The following legal acts regulate working life in Estonia:
1) The Employment Contracts Act (ECA) regulates the relations between the employee and the employer that arise out of the employment contract. The Act brings together the norms regulating individual employment relations, including rules applicable to entry into and termination of employment contracts, wages, working and rest time, holiday and material liability. It is important to keep in mind that in case of a dispute, the final solution is provided by a labour dispute committee or court. The ECA can be accessed from the online Riigi Teataja (State Gazette):https://www.riigiteataja.ee/en/eli/ee/Riigikogu/act/512122016002/consolide
2) The Working Conditions of Employees Posted to Estonia Act (WCEPEA) – the objective of the Act is to ensure the protection of the rights of employees posted to Estonia from a foreign state and fair competition among employers providing the service. The WCEPEA can be accessed from the online Riigi Teataja: https://www.riigiteataja.ee/en/eli/ee/Riigikogu/act/512122016001/consolide
3) The Equal Treatment Act (ETA) – the purpose of the Act is to ensure persons are protected against discrimination on grounds of nationality (ethnic origin), race, colour of skin, religion or other beliefs, age, disability or sexual orientation. The ETA can be accessed from the online Riigi Teataja:https://www.riigiteataja.ee/en/eli/ee/Riigikogu/act/530102013066/consolide
4) The Gender Equality Act (GEA) – the purpose of the Act is to ensure equal treatment of men and women as provided for in the Constitution of the Republic of Estonia and to promote equality of men and women as a fundamental human right and for the public good in all areas of social life. The GEA can be accessed from the online Riigi Teataja: https://www.riigiteataja.ee/en/eli/ee/Riigikogu/act/521012016001/consolide
5) The Private International Law Act (PILA) – the Act applies in cases where a legal relationship is connected with the law of more than one state. If, according to an Act, international agreement or transaction, foreign law is to be applied, the court applies such law regardless of whether or not application of the law is requested. Foreign law is applied pursuant to the interpretation and practice of application of the applicable law in the corresponding state. The PILA can be accessed from the online Riigi Teataja: https://www.riigiteataja.ee/en/eli/ee/Riigikogu/act/514032016002/consolide
6) European Parliament and Council regulation (EC), 17 June 2008, No 593/2008 (Rome I) – the regulation applies, in situations involving a conflict of laws, to contractual obligations which allows the parties free choice of the law applicable to employment contract. Such a choice may not, however, have the result of depriving the employee of the protection afforded to him or her by provisions that cannot be derogated from by agreement. To the extent that the applicable law has not been chosen by the parties, the employment contract is governed by the law of the country where the country in which the employee habitually carries out his or her work in performance of the contract. Where such a country cannot be determined, the contract shall be governed by the law of the country where the place of business through which the employee was engaged is situated. Where it appears from the circumstances as a whole that the contract is more closely connected with another country, the law of that other country applies.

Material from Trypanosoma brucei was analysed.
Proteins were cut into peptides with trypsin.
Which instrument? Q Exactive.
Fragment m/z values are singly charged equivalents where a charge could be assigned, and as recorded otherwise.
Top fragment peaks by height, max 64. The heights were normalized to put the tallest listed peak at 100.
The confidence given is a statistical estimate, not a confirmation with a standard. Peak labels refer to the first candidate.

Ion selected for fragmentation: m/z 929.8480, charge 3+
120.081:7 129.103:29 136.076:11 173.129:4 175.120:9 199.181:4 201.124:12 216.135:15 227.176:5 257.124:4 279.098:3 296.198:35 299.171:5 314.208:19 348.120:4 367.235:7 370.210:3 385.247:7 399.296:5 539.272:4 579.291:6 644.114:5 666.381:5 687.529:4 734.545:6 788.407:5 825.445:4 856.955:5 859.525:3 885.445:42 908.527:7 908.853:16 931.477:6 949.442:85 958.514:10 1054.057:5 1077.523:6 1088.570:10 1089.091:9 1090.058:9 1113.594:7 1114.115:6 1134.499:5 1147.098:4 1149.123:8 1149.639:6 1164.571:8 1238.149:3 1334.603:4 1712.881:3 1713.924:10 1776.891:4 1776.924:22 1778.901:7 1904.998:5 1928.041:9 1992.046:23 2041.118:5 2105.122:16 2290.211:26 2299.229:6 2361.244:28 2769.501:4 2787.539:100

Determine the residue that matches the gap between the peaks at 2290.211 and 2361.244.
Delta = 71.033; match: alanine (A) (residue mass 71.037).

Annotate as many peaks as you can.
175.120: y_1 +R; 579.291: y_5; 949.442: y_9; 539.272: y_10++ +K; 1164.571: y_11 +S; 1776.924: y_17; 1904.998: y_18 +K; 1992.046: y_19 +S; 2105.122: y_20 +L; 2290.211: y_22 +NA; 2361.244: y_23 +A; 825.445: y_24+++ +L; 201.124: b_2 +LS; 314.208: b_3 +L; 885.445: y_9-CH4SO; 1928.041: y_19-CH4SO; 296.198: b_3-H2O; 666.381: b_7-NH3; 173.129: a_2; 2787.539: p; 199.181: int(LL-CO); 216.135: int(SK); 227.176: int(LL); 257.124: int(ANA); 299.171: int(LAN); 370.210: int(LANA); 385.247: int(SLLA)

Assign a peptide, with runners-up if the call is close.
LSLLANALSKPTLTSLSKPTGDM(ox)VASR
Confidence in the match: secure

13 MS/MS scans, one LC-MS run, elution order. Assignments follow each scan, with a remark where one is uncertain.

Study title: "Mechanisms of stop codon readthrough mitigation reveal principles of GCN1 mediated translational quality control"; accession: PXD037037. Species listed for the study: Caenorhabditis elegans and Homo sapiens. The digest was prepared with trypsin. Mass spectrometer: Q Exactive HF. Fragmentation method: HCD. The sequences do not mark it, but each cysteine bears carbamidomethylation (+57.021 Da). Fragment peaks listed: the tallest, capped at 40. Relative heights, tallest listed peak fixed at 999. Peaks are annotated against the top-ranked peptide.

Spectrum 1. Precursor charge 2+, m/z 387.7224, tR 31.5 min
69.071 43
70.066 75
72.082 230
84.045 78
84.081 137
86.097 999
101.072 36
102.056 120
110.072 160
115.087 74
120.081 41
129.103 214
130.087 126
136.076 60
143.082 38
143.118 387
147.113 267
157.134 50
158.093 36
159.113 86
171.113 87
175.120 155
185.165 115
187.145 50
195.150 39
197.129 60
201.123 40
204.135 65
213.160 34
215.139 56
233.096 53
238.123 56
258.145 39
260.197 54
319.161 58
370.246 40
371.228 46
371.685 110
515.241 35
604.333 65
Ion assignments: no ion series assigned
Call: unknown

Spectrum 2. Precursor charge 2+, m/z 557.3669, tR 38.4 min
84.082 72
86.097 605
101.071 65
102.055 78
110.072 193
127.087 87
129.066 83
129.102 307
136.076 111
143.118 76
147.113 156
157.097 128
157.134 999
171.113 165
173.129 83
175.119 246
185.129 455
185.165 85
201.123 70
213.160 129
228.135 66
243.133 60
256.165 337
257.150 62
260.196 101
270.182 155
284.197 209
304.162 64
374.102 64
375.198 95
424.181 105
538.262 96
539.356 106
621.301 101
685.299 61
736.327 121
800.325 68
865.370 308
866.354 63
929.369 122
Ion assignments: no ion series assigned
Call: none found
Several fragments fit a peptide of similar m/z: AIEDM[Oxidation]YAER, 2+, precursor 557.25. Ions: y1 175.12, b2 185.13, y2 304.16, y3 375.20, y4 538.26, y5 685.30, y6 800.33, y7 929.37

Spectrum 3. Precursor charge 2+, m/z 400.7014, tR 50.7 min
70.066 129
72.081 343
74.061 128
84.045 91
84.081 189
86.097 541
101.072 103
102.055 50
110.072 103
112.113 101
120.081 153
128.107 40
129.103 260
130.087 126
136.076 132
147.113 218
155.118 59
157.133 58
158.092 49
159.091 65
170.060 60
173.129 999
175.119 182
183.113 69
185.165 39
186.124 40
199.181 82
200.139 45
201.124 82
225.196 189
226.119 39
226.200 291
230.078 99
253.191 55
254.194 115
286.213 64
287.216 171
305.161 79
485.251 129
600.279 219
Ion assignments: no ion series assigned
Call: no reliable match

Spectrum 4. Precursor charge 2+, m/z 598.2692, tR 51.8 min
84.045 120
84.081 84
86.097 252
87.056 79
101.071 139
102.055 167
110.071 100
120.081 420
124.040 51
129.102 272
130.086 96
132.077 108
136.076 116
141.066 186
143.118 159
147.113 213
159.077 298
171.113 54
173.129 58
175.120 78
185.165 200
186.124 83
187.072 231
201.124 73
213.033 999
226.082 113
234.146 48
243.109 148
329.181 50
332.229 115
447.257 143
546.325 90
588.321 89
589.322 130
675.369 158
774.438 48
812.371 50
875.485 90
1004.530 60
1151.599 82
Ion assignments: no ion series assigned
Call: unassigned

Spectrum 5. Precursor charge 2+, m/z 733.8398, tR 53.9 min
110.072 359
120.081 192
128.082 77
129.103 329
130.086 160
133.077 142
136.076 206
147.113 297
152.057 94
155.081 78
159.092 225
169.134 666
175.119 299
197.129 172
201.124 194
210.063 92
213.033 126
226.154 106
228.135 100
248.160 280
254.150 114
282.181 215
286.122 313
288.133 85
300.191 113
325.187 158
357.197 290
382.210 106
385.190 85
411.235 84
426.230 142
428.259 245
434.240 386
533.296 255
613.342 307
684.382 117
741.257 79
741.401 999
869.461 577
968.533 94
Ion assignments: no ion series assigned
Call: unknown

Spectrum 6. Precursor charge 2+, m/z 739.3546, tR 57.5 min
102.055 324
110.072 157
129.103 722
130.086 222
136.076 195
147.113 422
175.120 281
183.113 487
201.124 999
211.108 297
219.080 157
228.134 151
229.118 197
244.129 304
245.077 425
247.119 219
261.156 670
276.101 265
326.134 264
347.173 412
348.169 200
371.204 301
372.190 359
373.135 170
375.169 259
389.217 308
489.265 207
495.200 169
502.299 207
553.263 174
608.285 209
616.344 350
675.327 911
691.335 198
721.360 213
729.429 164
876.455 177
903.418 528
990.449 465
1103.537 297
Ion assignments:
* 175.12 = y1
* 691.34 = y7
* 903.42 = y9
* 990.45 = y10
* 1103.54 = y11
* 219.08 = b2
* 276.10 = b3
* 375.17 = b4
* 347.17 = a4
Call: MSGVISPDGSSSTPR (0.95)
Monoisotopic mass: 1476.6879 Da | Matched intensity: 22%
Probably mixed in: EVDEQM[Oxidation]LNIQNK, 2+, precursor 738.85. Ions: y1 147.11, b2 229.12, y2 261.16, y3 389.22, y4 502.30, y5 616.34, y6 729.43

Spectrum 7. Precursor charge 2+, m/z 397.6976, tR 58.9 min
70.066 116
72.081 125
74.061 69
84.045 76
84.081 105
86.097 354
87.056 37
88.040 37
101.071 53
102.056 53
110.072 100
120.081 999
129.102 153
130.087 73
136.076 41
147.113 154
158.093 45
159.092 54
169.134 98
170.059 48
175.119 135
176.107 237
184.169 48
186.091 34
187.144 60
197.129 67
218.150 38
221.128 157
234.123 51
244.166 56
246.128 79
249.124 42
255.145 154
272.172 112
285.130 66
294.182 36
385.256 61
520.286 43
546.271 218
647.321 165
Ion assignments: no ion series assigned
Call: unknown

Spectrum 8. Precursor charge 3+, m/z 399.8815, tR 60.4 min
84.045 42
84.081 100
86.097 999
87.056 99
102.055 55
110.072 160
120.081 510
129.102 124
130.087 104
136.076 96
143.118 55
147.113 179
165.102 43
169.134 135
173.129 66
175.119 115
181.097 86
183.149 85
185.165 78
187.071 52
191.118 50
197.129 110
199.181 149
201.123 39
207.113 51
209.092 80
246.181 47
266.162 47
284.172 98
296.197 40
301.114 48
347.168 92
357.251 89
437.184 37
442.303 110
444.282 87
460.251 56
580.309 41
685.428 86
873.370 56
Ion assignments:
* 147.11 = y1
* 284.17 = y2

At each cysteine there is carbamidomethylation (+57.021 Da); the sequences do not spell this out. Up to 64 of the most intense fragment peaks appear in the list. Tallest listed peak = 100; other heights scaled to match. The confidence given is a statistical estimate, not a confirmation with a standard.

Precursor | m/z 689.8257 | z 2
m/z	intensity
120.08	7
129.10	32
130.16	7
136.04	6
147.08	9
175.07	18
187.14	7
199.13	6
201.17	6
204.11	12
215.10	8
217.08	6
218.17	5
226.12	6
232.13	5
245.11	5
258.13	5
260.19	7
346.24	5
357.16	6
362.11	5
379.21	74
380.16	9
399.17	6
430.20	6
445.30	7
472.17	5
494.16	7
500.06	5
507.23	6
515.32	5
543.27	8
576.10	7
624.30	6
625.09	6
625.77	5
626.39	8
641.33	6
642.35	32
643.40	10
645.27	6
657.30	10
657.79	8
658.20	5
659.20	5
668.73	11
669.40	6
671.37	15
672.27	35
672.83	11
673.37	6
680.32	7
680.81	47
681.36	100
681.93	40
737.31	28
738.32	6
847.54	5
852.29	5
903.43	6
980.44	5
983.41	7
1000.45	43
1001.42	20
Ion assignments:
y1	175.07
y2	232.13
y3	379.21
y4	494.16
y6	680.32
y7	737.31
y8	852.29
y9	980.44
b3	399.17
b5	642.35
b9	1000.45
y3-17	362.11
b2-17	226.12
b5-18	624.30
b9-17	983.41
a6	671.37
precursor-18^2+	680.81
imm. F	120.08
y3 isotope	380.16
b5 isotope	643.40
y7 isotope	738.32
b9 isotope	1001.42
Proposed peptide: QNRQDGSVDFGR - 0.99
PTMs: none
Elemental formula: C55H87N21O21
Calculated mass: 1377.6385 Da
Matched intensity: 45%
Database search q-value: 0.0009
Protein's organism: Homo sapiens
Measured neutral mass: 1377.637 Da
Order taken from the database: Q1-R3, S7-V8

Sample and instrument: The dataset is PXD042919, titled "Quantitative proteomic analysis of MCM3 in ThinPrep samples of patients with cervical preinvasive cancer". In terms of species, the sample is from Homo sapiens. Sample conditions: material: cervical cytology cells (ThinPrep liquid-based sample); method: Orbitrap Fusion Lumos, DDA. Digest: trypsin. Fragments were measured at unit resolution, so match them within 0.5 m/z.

For more information on the regulation, access the European Community law Web page EUR-Lex: http://eur-lex.europa.eu/legal-content/en/TXT/?uri=CELEX%3A32008R0593
7) European Parliament and Council directive 96/71/EC, 16 December 1996, concerning the posting of workers in the framework of the provision of services – the directive applies to undertakings established in a Member State which, in the framework of the transnational provision of services, post workers for a limited period to the territory of a Member State other than the State in which they normally work.
For more information on the directive, access the European Community law Web page EUR-Lex: http://eur-lex.europa.eu/legal-content/en/TXT/?uri=CELEX%3A31996L0071
8) European Parliament and Council Directive 2014/67/EU, 15 May 2014, on the enforcement of Directive 96/71/EC concerning the posting of workers in the framework of the provision of services and amending Regulation (EU) No 1024/2012 on administrative cooperation through the Internal Market Information System (IMI Regulation) – this is the implementing directive of posted workers to enhance the application and actual enforcement of the posting of workers directive 96/71/EC, ensuring better protection of posted workers and better envisaged and more transparent legal framework for service providers.
For more information on the directive, access the European Community law Web page EUR-Lex: http://eur-lex.europa.eu/legal-content/en/TXT/?uri=celex%3A32014L0067
9) Directive 2008/104/EC of the European Parliament and of the Council of 19 November 2008 on temporary agency work
This directive applies to workers with a contract of employment or employment relationship with a temporary-work agency who are assigned to user undertakings to work temporarily under their supervision and direction.
The directive is accessible on the EU law website EUR-Lex.
10) Occupational Health and Safety Act
This act provides for the occupational health and safety requirements set for work performed by employees and officials, the rights and obligations of an employer and an employee in creating and ensuring a working environment which is safe for health, the organisation of occupational health and safety in enterprises and at the state level, and the liability for violation of the occupational health and safety requirements. The act is available on the website of Riigi Teataja.